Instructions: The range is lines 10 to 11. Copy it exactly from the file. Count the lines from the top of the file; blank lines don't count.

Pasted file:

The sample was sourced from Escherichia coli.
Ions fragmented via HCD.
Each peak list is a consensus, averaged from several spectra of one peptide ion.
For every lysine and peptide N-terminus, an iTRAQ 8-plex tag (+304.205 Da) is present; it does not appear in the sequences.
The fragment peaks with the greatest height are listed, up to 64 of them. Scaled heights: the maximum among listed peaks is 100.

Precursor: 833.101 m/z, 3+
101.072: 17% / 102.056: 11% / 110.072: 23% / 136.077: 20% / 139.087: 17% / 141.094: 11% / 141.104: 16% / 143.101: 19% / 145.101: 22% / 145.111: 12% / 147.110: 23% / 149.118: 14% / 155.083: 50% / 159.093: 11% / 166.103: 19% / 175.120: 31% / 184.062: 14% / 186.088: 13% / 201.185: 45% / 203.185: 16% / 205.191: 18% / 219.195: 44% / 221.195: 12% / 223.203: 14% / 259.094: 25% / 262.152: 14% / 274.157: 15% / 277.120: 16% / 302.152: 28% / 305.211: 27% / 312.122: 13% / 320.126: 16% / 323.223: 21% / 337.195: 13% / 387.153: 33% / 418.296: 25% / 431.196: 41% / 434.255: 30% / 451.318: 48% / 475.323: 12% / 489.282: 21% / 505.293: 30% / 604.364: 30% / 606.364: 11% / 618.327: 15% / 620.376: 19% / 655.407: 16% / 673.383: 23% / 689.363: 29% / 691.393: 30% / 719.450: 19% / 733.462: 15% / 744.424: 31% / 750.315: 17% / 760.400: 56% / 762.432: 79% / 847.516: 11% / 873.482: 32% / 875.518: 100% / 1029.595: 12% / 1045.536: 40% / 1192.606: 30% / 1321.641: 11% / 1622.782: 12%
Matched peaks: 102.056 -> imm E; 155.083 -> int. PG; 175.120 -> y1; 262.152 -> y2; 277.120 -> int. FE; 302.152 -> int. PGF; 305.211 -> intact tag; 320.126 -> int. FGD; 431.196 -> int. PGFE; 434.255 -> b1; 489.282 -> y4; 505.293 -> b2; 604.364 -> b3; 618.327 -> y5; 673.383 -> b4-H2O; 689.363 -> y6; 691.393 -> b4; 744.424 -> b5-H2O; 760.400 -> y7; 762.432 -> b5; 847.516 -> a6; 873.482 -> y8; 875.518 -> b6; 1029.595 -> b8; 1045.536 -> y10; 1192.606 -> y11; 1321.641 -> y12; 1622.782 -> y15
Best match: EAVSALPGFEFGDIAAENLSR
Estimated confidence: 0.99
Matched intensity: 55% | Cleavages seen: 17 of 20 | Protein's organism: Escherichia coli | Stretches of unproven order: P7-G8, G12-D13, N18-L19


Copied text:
Estimated confidence: 0.99
Matched intensity: 55% | Cleavages seen: 17 of 20 | Protein's organism: Escherichia coli | Stretches of unproven order: P7-G8, G12-D13, N18-L19